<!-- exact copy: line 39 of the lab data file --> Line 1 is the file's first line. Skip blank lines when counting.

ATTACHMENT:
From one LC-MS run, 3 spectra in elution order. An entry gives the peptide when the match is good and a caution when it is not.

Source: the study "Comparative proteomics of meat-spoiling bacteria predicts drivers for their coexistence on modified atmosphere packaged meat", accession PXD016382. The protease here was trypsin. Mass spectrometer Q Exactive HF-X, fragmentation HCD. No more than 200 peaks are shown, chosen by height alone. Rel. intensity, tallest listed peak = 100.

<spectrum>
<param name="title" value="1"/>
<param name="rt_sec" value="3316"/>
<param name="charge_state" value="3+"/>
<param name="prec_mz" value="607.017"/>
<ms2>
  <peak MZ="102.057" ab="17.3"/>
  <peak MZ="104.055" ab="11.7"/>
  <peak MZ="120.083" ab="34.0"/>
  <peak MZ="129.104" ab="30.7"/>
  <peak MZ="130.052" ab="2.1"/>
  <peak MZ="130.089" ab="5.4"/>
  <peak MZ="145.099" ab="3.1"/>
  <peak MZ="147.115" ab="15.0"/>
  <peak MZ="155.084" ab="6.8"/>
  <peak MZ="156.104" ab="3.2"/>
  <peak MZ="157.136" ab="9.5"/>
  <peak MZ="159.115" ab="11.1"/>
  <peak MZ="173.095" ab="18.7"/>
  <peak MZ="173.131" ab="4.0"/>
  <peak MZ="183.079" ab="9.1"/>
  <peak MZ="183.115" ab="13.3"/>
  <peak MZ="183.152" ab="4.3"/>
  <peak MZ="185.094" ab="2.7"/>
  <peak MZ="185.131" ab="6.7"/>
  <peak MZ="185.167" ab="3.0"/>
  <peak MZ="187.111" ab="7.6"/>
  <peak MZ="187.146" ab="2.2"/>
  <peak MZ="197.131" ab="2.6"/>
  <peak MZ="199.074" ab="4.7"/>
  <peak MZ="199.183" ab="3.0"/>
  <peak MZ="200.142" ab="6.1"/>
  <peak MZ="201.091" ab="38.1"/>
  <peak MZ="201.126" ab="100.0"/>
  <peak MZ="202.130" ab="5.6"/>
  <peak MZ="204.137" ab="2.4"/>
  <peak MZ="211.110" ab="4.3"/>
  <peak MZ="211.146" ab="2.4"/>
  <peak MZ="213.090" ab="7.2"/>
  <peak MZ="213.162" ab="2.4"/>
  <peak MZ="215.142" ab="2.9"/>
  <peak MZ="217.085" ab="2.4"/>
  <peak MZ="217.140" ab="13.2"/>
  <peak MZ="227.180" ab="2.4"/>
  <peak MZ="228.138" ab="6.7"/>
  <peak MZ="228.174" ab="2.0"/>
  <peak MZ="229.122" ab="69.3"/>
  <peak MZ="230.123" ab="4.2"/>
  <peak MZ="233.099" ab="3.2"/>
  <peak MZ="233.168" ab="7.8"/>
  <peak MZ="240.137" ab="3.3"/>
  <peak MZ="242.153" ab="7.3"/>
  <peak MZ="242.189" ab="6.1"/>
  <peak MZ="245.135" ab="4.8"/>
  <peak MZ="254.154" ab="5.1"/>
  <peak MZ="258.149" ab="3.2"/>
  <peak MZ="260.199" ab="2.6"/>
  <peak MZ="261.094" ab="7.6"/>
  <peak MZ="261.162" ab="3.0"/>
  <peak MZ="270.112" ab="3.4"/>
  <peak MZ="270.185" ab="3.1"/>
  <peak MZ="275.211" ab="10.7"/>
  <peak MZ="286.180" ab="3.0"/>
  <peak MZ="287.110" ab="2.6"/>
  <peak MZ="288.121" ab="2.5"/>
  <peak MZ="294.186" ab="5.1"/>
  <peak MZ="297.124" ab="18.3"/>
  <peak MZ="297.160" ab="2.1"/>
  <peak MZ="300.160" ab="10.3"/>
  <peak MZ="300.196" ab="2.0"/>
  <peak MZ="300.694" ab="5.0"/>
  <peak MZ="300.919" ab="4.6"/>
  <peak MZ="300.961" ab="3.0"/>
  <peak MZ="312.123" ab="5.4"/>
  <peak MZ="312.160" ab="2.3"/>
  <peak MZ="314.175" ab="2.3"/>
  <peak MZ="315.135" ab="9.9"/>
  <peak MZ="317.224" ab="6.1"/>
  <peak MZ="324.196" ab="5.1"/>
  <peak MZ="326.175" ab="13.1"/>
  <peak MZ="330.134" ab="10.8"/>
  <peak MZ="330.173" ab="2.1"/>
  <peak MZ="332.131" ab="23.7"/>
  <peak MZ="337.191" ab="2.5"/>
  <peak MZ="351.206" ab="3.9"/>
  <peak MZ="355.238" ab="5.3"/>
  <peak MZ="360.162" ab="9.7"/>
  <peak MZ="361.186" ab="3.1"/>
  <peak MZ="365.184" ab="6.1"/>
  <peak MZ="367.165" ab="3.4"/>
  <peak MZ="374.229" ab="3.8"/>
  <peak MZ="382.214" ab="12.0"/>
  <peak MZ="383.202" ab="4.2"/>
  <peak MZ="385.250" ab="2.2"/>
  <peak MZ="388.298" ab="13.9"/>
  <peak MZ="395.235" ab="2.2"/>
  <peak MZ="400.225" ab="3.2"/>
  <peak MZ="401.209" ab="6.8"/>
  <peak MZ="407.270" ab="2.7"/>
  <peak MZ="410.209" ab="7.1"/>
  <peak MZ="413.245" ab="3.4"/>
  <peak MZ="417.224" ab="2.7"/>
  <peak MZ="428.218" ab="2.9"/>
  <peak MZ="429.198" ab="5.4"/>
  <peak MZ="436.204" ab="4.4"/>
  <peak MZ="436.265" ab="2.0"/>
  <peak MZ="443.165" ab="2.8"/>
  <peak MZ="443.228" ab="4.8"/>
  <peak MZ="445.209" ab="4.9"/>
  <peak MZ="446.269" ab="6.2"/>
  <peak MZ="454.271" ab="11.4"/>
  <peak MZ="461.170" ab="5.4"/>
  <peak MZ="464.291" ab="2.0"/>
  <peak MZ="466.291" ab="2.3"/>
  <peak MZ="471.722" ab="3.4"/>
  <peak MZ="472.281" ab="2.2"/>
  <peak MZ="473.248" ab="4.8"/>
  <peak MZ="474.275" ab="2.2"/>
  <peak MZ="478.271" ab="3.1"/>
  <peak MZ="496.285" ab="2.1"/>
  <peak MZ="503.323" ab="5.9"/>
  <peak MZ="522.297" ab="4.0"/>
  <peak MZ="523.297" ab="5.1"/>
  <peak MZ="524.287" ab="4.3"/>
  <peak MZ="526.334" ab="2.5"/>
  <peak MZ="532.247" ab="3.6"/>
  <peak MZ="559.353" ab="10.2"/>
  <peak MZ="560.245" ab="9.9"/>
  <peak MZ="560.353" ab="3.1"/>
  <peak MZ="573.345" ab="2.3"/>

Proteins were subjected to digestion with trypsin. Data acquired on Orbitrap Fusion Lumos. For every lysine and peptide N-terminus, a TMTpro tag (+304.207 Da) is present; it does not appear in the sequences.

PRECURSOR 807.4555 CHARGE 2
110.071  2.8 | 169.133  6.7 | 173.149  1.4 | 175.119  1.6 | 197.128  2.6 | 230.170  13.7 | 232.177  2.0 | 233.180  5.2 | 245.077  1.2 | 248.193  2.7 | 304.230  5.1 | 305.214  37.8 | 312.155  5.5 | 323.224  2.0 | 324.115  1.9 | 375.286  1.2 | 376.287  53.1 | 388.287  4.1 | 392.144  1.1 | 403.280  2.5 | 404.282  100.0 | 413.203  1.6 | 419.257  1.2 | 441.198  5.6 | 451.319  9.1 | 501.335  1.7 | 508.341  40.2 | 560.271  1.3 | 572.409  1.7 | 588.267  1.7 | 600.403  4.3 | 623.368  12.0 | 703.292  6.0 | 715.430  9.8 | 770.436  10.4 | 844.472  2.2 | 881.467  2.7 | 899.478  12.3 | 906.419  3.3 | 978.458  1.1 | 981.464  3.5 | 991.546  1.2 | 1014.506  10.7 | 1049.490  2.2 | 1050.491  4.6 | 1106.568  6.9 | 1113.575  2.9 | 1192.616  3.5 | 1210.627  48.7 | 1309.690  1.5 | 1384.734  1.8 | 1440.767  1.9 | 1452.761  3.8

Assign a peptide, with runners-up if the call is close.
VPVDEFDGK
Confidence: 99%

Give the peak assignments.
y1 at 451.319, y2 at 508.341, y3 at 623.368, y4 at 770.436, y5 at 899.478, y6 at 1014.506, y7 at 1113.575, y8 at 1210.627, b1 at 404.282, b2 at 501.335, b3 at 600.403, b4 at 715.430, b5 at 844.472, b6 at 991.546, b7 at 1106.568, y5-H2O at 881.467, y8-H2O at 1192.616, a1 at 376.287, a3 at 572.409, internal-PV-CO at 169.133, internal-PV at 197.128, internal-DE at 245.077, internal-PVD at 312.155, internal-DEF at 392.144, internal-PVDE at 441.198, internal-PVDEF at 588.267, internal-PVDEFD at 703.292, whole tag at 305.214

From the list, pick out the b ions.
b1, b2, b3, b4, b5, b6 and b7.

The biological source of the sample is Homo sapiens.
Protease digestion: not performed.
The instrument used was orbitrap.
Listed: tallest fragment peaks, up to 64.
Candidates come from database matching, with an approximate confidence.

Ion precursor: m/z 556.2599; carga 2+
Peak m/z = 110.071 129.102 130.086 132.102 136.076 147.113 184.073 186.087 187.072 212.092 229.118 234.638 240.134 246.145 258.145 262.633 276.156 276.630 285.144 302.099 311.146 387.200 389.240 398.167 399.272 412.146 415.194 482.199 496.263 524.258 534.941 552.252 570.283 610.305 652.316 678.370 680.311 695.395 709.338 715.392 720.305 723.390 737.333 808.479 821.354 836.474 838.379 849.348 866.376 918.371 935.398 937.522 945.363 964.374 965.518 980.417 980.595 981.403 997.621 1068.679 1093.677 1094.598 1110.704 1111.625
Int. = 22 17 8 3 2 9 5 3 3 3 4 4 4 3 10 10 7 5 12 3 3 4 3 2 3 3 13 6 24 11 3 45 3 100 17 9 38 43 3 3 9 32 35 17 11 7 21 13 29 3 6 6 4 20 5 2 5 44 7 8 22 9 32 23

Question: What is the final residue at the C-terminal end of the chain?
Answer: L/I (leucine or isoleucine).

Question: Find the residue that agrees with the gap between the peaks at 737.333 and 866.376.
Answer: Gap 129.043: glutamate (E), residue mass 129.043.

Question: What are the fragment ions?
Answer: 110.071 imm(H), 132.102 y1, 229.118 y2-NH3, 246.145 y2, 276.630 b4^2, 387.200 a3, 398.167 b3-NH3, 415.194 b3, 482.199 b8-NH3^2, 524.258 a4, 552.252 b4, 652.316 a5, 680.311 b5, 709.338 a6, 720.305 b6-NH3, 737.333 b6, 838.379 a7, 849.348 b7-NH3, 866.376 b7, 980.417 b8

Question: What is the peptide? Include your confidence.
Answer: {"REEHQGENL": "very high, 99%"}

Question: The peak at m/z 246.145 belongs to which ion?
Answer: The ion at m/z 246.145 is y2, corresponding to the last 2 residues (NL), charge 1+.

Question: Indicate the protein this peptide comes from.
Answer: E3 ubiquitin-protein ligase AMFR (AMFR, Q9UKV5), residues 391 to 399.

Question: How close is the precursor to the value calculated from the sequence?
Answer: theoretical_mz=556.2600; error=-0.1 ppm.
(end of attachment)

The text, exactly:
  <peak MZ="211.110" ab="4.3"/>